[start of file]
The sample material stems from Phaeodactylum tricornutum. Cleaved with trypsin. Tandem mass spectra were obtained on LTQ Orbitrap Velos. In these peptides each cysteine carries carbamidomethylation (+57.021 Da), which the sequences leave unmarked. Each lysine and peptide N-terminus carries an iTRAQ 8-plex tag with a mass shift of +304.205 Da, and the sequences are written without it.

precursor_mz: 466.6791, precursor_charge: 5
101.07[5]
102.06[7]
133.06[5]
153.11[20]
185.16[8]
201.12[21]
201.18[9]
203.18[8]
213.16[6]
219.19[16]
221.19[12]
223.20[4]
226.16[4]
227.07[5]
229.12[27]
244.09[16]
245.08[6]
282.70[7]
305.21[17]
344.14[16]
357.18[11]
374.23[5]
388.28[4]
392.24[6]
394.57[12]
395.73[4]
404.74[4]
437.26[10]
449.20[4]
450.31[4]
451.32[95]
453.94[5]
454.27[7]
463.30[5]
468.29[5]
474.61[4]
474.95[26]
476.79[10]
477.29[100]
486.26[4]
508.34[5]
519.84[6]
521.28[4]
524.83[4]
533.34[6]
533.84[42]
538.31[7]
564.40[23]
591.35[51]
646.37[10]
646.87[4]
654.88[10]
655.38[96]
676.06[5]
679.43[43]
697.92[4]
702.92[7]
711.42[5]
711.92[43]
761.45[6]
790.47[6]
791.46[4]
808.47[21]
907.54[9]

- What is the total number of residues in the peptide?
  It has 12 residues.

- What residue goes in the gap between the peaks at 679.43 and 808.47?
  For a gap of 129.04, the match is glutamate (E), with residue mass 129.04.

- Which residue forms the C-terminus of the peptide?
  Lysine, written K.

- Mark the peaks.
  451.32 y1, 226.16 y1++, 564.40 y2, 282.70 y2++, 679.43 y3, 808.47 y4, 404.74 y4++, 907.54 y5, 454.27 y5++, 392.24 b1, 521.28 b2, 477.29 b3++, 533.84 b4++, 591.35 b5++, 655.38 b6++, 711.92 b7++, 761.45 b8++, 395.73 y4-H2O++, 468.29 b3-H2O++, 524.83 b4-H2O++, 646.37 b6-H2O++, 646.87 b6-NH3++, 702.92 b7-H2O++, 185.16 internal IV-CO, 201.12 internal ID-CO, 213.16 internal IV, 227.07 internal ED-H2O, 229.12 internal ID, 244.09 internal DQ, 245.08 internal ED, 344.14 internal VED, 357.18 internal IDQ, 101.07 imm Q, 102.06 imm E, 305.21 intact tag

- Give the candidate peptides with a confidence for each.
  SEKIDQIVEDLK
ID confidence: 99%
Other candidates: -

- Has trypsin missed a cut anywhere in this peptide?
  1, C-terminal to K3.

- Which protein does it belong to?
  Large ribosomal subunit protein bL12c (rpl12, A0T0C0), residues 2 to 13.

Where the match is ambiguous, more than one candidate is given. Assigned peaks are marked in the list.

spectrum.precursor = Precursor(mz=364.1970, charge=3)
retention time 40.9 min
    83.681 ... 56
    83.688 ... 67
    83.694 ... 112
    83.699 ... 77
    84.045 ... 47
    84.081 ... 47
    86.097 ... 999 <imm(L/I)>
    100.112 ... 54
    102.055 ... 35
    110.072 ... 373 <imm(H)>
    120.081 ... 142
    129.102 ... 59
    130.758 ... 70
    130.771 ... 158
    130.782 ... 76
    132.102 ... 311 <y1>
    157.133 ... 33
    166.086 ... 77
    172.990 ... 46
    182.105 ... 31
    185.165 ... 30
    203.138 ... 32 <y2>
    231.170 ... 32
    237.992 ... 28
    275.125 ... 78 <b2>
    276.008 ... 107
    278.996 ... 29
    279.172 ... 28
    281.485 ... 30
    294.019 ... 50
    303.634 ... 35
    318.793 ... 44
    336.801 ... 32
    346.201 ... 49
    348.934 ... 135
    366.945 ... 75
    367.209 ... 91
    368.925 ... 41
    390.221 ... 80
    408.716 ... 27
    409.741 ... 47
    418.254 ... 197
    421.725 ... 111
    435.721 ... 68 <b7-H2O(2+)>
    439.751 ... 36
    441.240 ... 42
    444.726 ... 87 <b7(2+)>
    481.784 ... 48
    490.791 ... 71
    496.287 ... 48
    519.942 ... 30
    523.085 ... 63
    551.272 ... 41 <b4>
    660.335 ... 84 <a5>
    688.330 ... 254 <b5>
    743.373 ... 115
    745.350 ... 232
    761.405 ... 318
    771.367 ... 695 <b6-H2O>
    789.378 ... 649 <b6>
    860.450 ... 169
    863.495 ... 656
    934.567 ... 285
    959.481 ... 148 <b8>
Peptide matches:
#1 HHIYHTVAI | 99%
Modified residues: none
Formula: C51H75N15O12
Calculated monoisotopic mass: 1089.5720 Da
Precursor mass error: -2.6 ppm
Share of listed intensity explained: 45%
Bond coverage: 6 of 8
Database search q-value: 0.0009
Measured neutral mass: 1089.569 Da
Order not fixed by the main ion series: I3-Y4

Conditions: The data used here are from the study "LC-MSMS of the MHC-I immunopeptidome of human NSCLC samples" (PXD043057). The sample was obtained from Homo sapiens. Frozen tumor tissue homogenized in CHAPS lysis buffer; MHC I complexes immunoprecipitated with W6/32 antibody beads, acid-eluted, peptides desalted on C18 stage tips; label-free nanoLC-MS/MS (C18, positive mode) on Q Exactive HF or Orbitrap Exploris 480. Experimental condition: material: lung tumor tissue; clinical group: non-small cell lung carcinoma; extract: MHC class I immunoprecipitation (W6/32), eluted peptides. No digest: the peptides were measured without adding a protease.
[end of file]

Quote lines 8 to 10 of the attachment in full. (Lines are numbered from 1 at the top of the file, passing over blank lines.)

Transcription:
201.12[21]
201.18[9]
203.18[8]